The Astute Architect

Construction jobs? Think bigger (and taller)

Construction jobs? Think bigger (and taller)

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On Wednesday, President Obama called for $100 billion in construction stimulus, almost all of which would be spent on transportation projects. The...

On Wednesday, President Obama called for $100 billion in construction stimulus, almost all of which would be spent on transportation projects. The funds would create 400,000 jobs, he says, mainly for those famous “shovel ready” projects -- fixing roads.

I have a better idea: Let’s set our sights higher than potholes. Let’s build more super-tall buildings in our cities. Now.

Shelved plans for American Commerce Center, would have created Philadelphia's tallest.

Spend the jobs-bill cash on skyscrapers, and you’ll produce more jobs, faster. Flash-track Philadelphia’s derailed American Commerce Center -- a 1,510-foot-tall scheme shelved in August after a change in ownership -- and you’d have construction workers digging holes and pounding piers while teams of engineers and architects fire up their computers.

Skyscrapers grab headlines

Road endure, but high-rise buildings prevail. They attract big corporate money, bank financing, and political will. Talk about a stimulus. Transamerica just put its logo on Baltimore’s former Legg Mason tower, and Coach announced yesterday they’ll anchor a new 51-story Hudson Yards tower in Manhattan. Promoters call it the Rockefeller Center of the 21st century. And in mid-October, Los Angeles-based CIM Group proposed a sleek, 1,300-foot Rafael Viñoly-designed residential tower on Park Avenue.

At these heights, there’s no recession.

But we can go higher still. The current exhibition "Supertall!" at New York City’s Skyscraper Museum confirms that lofty dreams beat long odds. The always spot-on James S. Russell wrote that while the “skyscraper curse” seems to bring on recessions, there are more mega-tall projects now (greater than 1,250 feet) than in 2007, despite real-estate markets collapsing all around.

Coach will headquarter at Hudson Yards

Of course, yes, most of them are in Asia. But if Trump can do it in Chicago, anyone can: his vulgar riverside residential whopper got built. Today the rental market is strong in the centers of San Francisco, Boston, Washington, Los Angeles, Milwaukee and more. Even Honolulu just announced its 650-foot-tall project, 690 Pohukaina: It will be one-third taller than the current standout, First Hawaiian Bank Center. What’s going inside? A zeitgeist mix of 200 affordable rentals, 300 affordable housing units and 500 market-priced apartments.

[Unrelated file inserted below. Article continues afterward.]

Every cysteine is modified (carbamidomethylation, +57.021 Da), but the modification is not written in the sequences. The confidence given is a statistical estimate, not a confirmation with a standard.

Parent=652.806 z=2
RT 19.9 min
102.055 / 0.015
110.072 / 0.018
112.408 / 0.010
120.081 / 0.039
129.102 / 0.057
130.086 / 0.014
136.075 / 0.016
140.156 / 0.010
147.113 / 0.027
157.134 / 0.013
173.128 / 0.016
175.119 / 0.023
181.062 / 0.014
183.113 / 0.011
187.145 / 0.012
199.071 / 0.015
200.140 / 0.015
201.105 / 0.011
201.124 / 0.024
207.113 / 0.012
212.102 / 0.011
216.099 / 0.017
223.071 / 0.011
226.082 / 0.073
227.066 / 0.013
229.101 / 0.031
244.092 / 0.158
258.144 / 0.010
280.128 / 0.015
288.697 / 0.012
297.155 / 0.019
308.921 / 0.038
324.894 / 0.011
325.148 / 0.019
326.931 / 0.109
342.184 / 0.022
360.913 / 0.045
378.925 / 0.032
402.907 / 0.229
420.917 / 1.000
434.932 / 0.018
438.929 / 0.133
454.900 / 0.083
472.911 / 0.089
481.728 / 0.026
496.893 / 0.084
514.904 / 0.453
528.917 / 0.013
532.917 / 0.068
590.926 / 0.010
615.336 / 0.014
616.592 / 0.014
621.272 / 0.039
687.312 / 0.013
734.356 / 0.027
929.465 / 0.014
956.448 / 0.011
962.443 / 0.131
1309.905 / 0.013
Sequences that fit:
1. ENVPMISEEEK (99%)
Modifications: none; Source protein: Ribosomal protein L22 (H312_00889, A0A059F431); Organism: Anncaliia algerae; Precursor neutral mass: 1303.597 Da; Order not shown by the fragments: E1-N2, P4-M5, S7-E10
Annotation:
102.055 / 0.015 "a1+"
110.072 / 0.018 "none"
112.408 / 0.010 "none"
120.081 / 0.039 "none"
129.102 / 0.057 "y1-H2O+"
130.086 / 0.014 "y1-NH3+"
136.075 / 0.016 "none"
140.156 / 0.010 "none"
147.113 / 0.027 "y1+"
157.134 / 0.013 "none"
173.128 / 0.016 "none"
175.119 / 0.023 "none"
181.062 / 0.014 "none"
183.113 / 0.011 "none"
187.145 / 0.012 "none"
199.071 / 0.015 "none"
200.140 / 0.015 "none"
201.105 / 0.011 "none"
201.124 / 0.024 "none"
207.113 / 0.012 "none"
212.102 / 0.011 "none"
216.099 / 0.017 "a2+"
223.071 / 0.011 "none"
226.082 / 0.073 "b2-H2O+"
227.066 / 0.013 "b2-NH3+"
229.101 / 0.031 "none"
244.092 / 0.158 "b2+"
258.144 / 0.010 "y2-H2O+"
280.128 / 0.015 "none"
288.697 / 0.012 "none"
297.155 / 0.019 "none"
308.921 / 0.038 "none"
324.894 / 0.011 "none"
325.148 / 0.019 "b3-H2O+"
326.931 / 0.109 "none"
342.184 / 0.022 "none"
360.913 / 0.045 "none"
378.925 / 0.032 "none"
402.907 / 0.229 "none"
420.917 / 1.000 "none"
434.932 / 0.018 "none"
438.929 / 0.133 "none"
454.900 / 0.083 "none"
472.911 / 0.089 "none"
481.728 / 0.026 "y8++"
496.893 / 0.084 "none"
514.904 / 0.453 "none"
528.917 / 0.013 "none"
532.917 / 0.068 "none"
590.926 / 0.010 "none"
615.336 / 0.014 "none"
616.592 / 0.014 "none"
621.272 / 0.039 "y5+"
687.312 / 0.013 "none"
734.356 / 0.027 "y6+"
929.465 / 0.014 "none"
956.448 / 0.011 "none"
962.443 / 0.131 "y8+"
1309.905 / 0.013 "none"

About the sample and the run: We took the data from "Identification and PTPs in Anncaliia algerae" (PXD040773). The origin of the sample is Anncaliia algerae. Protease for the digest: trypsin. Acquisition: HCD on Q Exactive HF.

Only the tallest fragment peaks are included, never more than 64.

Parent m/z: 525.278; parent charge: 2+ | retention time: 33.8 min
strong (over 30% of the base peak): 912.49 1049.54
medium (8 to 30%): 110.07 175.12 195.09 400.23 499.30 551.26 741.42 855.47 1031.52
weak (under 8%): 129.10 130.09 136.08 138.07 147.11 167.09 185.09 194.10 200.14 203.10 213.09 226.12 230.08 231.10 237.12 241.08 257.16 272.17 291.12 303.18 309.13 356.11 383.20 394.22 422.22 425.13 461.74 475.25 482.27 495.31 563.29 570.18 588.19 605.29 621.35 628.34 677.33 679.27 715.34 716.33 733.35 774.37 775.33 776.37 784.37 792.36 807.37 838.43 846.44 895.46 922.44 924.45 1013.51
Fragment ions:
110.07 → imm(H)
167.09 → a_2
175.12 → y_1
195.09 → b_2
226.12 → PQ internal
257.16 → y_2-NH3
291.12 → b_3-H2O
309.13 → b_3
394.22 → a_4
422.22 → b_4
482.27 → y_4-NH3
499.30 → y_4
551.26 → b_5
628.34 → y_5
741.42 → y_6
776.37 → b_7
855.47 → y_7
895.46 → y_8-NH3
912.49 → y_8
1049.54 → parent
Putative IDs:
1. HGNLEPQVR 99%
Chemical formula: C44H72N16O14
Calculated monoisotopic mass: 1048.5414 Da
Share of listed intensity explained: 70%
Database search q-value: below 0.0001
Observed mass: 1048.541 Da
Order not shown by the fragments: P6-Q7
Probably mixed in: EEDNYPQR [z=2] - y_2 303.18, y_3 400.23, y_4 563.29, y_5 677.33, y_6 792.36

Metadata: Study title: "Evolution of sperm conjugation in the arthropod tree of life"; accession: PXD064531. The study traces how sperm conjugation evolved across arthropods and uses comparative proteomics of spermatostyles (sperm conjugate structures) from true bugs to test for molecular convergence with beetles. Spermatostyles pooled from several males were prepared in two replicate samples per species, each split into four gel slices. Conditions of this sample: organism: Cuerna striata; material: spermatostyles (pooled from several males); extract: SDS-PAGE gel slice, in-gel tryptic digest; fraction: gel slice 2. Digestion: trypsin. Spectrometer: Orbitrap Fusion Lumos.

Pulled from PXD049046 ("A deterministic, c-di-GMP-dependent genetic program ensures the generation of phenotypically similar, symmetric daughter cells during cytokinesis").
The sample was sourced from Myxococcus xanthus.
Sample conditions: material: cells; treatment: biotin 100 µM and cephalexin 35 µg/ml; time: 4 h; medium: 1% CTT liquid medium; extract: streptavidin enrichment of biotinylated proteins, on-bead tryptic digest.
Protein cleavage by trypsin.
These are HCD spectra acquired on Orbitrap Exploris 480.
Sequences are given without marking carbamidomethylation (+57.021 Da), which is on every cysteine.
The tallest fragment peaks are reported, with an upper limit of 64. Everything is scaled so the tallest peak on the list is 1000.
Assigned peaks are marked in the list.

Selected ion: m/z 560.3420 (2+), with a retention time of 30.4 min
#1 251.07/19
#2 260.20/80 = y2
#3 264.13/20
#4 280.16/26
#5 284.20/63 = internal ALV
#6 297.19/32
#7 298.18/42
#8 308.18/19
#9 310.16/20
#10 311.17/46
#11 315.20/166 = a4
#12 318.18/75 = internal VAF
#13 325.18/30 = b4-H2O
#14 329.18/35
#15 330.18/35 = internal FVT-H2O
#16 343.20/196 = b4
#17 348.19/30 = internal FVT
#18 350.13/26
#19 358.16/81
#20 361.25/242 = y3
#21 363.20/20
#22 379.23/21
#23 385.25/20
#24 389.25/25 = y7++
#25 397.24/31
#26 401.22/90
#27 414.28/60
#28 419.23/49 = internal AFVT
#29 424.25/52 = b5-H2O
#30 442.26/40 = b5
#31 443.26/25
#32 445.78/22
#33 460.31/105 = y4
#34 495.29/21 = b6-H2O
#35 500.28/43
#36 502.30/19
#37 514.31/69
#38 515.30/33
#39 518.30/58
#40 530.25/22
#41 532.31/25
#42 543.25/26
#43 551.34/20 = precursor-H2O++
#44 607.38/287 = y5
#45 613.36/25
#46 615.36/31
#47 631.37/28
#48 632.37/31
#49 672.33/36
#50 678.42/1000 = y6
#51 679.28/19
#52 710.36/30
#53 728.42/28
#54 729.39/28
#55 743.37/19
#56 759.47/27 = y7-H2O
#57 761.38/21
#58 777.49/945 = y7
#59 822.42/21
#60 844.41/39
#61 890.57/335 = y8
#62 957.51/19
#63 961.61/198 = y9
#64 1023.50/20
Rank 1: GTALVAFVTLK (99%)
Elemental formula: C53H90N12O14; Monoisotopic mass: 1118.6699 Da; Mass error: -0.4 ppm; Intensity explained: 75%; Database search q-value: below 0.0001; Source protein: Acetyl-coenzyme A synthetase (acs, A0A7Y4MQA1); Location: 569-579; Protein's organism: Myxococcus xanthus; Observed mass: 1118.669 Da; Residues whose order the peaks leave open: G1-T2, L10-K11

Skyscrapers: Affordable and cool. Office leasing may come back one day, but in the meantime watch for hordes of renters looking for green, modestly sized spaces in skyscrapers with drop-dead views.

Casinos in the sky

Need more money? Give our many casino developers the green light – if they build vertically. The triple-towered Marina Bay Sands in Singapore, with its crazy bridging roof garden, is sheer genius. Steve Wynn is eyeing Miami World Center, in part a response to Genting Group’s $4 billion resort gambit there.

Enough fun. Now eat your spinach: Sprawl is a dead-end. Density is the sustainable future. A buck we invest in roads disappears; a dollar in a super-tall tower creates magic.

Steve Wynn may buy into Miami World Center.

More than that, today we need good P.R., and there’s no better P.R. than plans for a huge new mega-scraper. That’s why developers love them. Forget the flat tax: Let’s hear the presidential candidates propose some really crazy tall building plans. The folks back home may be leery of greenlighting projects in this economy, but this economy is exactly the reason to do so.

Just one question: Is the new World Trade Center leased up? Yes, it is.

Yes, we can.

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C.C. Sullivan

Columnist (Architecture)

C.C. Sullivan is principal of a marketing and advertising agency by the same name focused on the shelter, construction and architectural markets. Formerly, he was chief editor of the magazines Architecture and Building Design & Construction, and launched the Home of the Year awards with Metropolitan Home. He holds a degree from Yale University and previously worked for the architects Tai Soo Kim, Emery Roth & Sons, and Angel Fernandez Alba (Madrid). Follow him on Twitter. Disclosure